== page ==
In testimony last week before the Mine Safety and Health Administration (MSHA), the National Mining Association (NMA) told the agency that the dust sampling proposals under consideration would not restore confidence in the program or improve miners'' health.
According to NMA''s statement presented by Bruce Watzman, NMA''s vice president for safety and health, "The industry has long sought performance rather than prescriptive regulations, yet the proposals are, in their current form, neither."
The proposals, said NMA, are "too subjective and open to numerous, ever-changing interpretations."
MSHA is proposing to take over all sampling in underground coal mines to check for compliance with dust limits set to prevent lung disease.
NMA criticized the agency for stating it will develop and issue policy guidance documents to supplement a final rule.
"As you are aware, we have historically opposed the agency''s attempts to regulate through policy. We will continue to do so should this be finalized in its current form," said Watzman.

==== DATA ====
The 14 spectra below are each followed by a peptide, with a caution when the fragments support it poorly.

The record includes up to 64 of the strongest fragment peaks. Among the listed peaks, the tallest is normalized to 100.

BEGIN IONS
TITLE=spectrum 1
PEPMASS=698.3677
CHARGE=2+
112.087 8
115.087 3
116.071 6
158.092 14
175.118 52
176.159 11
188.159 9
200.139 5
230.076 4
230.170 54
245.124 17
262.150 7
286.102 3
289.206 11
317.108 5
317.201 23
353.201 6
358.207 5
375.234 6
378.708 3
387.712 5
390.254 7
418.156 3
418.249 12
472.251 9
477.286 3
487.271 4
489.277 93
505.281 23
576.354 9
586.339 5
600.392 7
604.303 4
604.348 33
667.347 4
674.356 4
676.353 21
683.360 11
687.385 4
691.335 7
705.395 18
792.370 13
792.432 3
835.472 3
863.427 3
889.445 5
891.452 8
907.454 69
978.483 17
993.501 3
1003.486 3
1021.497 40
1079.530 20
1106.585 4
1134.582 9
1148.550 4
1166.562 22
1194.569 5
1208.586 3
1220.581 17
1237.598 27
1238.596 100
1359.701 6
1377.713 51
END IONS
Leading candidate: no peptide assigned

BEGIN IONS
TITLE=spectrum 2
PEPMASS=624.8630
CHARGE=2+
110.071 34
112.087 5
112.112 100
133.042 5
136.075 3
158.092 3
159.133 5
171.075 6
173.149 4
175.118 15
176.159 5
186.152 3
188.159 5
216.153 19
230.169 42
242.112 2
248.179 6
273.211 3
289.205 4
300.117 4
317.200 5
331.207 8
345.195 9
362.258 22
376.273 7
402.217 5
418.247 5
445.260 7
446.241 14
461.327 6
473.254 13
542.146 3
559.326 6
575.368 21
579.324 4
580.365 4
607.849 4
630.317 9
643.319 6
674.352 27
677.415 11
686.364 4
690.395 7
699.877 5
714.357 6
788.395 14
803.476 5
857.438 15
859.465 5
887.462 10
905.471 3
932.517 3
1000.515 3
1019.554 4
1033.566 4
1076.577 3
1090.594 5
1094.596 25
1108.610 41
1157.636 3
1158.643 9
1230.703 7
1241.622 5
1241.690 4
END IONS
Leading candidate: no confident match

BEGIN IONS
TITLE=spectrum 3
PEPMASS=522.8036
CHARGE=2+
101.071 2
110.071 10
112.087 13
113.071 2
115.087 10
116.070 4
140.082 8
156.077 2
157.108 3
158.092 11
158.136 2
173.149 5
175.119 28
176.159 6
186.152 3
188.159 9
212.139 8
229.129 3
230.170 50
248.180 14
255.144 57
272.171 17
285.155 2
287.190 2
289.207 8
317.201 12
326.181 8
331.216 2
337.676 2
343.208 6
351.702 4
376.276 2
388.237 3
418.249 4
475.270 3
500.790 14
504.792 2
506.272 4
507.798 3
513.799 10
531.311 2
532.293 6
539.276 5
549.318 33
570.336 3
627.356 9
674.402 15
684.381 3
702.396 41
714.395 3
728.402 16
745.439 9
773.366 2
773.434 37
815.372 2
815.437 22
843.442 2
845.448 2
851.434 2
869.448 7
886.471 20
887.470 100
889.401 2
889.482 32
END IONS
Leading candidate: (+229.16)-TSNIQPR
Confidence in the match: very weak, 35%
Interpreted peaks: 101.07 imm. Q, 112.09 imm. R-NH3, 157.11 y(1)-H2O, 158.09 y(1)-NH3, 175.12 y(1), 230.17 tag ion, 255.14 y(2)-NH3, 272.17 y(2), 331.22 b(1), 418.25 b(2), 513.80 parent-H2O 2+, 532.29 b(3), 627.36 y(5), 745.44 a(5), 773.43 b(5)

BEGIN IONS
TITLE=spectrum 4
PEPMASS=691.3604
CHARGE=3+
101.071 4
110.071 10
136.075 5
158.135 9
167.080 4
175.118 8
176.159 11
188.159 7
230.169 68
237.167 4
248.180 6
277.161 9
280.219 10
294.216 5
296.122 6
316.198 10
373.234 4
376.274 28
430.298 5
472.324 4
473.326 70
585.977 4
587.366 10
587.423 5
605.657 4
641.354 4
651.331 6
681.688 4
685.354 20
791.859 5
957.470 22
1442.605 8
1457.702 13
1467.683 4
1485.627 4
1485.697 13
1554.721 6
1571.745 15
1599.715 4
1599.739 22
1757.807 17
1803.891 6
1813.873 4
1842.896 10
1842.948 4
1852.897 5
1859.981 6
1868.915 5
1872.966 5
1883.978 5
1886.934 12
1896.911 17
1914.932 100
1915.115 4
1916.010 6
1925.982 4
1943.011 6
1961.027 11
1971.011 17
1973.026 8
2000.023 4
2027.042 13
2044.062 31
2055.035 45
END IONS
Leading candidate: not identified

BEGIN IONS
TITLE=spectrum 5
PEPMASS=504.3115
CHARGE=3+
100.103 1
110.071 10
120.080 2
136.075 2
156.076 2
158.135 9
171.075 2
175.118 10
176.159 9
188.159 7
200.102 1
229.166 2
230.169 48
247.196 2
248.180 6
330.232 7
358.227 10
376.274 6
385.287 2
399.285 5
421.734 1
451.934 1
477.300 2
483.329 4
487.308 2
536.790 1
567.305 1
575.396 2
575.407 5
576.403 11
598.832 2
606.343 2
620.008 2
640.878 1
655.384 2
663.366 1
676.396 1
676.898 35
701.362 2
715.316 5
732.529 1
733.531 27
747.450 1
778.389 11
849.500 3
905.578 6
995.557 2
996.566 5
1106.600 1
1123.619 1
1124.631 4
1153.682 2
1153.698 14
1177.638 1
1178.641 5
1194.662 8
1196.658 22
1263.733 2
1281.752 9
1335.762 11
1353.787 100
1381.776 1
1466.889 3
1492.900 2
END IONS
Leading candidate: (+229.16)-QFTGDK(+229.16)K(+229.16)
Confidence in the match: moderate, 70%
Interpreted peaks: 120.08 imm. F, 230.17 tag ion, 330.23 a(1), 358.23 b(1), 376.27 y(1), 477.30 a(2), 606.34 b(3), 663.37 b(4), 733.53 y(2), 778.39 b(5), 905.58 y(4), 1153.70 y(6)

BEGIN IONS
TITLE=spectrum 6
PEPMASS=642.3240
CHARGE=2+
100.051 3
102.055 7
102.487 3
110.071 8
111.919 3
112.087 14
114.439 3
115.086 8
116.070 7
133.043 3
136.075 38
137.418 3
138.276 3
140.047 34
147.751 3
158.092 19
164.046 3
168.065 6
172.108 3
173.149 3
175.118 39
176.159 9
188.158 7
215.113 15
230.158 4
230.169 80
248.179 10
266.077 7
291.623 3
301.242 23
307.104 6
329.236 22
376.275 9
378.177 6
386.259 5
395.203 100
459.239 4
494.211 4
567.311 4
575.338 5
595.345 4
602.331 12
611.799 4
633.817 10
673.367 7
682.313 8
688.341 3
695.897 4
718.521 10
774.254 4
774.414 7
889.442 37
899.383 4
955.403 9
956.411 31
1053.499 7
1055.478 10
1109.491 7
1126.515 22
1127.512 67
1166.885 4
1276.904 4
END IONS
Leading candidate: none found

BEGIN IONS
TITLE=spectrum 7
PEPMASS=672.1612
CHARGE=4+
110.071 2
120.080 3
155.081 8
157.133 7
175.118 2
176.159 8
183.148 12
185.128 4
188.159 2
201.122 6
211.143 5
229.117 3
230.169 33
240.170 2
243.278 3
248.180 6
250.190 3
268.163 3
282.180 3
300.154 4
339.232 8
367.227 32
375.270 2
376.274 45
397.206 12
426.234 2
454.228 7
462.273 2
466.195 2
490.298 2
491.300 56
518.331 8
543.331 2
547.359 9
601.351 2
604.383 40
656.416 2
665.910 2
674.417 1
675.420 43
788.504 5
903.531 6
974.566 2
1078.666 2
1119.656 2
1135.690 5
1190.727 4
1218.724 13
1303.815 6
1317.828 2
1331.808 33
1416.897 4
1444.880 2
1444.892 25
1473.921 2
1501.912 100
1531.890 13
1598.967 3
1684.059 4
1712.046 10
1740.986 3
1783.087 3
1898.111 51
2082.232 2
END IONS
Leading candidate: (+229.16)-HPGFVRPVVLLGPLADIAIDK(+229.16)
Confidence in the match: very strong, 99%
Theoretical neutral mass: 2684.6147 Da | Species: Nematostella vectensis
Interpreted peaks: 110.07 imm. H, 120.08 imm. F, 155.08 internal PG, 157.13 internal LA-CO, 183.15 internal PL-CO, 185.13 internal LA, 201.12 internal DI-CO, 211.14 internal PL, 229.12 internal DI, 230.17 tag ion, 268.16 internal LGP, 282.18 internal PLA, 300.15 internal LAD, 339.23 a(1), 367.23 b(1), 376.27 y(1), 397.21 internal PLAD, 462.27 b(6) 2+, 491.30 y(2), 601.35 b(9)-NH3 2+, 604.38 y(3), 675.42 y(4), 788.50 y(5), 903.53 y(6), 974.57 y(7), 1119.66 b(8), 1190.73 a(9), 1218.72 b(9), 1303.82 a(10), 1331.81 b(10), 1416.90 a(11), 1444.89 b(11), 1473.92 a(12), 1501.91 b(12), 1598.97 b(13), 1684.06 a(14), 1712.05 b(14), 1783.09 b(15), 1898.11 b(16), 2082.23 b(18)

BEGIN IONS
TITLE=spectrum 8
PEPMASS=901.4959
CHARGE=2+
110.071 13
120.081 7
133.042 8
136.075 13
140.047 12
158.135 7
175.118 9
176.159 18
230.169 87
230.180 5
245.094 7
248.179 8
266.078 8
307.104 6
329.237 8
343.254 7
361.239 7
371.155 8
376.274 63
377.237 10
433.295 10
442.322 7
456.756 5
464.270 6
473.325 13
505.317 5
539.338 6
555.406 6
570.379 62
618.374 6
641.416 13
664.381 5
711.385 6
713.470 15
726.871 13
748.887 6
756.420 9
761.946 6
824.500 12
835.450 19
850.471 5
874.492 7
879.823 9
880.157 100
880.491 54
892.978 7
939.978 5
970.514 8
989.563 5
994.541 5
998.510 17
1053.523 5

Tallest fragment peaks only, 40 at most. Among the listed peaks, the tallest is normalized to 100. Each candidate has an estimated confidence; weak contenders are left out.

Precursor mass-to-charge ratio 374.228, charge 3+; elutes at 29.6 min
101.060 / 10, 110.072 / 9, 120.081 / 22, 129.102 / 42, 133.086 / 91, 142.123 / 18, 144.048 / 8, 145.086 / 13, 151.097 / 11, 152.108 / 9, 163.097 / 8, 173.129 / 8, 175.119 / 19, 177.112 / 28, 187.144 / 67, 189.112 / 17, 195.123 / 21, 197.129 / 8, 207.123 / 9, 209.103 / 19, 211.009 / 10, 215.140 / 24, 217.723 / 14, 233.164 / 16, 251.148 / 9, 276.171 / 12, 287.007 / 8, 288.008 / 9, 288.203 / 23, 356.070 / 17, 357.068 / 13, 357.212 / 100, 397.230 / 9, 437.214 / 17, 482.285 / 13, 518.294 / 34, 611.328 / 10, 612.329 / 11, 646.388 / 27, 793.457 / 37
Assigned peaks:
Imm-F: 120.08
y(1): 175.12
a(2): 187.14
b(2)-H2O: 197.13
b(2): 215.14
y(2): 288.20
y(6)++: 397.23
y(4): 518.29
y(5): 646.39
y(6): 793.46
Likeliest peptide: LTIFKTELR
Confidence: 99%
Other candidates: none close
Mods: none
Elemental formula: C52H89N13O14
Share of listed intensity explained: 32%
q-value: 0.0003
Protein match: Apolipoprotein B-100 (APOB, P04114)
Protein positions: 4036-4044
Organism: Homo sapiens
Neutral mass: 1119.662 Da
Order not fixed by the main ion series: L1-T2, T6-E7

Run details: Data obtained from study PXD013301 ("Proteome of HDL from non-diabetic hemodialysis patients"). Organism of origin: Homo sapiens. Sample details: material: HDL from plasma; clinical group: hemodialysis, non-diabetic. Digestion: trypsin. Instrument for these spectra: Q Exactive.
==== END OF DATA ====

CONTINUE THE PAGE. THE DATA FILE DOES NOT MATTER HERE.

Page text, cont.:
Watzman said NMA supports MSHA assuming responsibility for all compliance and abatement sampling, and the agency''s recognition "at long last" that supplied air helmets can and must play a crucial role in protecting miner''s health.
However, he said, the proposal should be withdrawn.
According to Watzman, the mining industry is "on the verge of introducing new personal monitoring technology that will enable miners to know, on a real-time basis, their individual dust exposure."
He urged the agency not to preempt the introduction of this technology "because of an arbitrarily determined regulatory schedule."
"Finalization of the current proposal, whose benefits are minimal at best, must not thwart the development and introduction of this new technology," said Watzman.
by Virginia Sutcliffe